the saga of the tank.
While it seems like it’s impossible for anything to go slower than our renovation project, the reality is that there’s one thing slower: my telling of the saga in blog form. Therefore, I return to the story of the solar thermal system (thereby reminding myself yet again how much bloody work we’ve put into this place). As I mentioned in an earlier post, we purchased a used stainless steel tank for this project. Getting this tank into place in our basement was a feat in itself.
After a generous amount of time moldering away in the field behind the house of our friend, Kent, it was resurrected and brought to our property where it sat on the back porch for quite a while, waiting for rehabilitation.
Here is Luke, hanging out inside the tank. Those of you related to Luke on the Dutton side may note that this photo has a rather Cebah-like air about it. Or at least it seems that way to me… though Cebah would likely have a more mischievous look in her eye if she were peeking out of the top of a huge steel tank. Perhaps the photo above just sort of reminds me of the one below, taken in June 2008:
Anyway, we had this stainless tank sitting around on our back porch for a while. Luke installed all the fittings, and then filled it with water before we lowered it into the basement. Since our basement lacks a floor drain, and is lower than the sewer, we would have been less-than-thrilled if we had gotten it down there and found that it leaked. And since he had a large-ish body of water in his own backyard, Luke chose to take a little dip. Don’t ask me why. It didn’t last very long, as our water comes out of the tap very very cold.
After satisfying ourselves that the tank wouldn’t leak, we commenced cutting a hole in the floor of our mudroom to get the tank into the basement. The current method of getting into the basement involves a poorly-built stairway which will not allow admission to an extremely large and heavy tank. So, in our relentless pursuit to leave no piece of this property unchanged, we brought out the sawzall.
Eventually, we plan to demolish the current stair down to the basement, and turn this into a trap door/ steep stair combo. This is unfortunate, as I am not a big fan of trap doors, having grown up in a house with a trap door that was always extremely inconvenient. However, we’re not awash in choices on this one, and I worked really hard to try to find a location where it wouldn’t interrupt the circulation in the house too much, and wouldn’t constantly be in the way. We’ll see. For the moment, we’ve got a big hole in the floor which, as it happens, is only very slightly larger than our tank.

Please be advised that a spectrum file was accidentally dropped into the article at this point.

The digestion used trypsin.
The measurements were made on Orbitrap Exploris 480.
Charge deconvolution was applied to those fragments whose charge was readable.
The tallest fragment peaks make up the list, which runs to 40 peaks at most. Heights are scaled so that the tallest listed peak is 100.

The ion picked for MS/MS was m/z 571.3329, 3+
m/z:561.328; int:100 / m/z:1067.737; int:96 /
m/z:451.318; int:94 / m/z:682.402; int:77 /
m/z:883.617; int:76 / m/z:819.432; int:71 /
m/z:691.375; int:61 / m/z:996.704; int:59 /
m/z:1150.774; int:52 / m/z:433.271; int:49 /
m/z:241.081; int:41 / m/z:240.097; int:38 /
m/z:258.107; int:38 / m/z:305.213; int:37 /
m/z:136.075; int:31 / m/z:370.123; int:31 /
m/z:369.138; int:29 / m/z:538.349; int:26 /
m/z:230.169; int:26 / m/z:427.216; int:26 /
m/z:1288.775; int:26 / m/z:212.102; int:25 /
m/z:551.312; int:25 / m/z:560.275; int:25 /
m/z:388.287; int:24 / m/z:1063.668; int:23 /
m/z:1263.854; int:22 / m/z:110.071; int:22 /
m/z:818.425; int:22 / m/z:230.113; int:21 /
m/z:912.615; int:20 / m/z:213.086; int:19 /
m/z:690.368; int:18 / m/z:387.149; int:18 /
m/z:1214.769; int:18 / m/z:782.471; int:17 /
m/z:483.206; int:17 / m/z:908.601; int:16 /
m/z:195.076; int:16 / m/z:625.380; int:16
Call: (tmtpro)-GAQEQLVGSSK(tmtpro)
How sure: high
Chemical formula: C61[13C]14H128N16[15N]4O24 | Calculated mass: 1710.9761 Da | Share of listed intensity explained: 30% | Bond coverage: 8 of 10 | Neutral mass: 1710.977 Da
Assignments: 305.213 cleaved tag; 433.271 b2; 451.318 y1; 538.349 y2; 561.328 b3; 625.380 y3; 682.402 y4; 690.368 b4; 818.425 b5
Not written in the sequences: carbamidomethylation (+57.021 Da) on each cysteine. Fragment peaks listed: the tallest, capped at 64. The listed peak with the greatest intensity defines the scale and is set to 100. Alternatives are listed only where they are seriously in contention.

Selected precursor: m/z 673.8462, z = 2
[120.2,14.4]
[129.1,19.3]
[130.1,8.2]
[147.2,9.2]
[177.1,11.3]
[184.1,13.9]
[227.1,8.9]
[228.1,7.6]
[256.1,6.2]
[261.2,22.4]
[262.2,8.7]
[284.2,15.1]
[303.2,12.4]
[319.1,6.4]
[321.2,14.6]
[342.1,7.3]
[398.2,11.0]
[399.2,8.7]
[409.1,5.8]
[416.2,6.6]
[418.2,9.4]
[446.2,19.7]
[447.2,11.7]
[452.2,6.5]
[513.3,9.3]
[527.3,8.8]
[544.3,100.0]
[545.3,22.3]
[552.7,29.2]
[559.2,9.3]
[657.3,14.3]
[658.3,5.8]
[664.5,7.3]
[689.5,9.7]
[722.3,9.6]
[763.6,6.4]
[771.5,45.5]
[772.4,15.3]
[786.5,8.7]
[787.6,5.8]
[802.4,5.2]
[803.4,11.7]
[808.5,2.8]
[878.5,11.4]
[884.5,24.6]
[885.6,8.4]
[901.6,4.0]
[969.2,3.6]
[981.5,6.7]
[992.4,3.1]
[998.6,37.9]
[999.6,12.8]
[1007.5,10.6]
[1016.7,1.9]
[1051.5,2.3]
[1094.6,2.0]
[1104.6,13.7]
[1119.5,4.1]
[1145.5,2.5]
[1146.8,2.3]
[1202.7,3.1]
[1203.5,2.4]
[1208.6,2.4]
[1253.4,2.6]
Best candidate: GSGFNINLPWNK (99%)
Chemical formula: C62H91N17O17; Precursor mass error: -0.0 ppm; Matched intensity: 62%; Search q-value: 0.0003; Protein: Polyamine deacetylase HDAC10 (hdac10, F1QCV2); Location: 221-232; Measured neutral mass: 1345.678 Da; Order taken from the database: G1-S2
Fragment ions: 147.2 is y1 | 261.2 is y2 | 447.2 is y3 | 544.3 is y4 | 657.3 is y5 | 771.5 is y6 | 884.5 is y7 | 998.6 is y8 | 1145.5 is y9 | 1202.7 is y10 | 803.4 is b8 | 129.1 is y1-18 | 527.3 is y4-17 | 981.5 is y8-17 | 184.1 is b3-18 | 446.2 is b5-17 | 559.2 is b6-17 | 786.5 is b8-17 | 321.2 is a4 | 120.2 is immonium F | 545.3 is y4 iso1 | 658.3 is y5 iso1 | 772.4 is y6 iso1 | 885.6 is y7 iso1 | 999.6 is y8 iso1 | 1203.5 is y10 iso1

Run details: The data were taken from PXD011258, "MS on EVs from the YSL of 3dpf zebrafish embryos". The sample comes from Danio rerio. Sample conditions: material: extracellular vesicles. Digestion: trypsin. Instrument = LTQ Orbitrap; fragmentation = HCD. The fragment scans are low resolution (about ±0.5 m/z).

After framing the opening, Luke’s cousin, Dave, very generously built us a special low-profile dolly to move the tank around on. This was a necessary annoyance because the ceiling in the basement is rather low– too low to allow the tank to be moved around on our regular dolly. You can see the dolly (below), under the tank. (Incidentally, it was made out of some high-quality casters that were rescued from the dump, and freed from the obnoxious steel contraption that could only be described as a student welding project gone-awry.)
Then, sometime last fall, when my parents were visiting, we decided to give them a little thrill and “let” them help us get the tank into the basement. We removed the (temporarily installed) back door, wheeled the tank into the mudroom, and maneuvered it near the hole (which was covered with a sheet of plywood).
Luke hooked a chain-fall to the nearest rafter, and my Dad helped him test it out. We got a strap around the tank, and hung it over the hole.
We removed the plywood and lowered the tank into the hole.
The tank makes its way into the basement. The low-profile dolly is on the floor, ready to receive its tank.
We discover that the wood spacer used to keep the top edges of the tank spread apart is too long to fit through the hole, so Luke cuts it off, while my Mom looks worried.
The tank disappears into the basement.
So there you have it. An afternoon spent moving extremely heavy things, without anyone throwing out their back or getting a hernia. Next up: the mechanical room work.
Filed under: house building | 2 Comments
Tags: Cebah, dolly, solar thermal system, stainless steel tank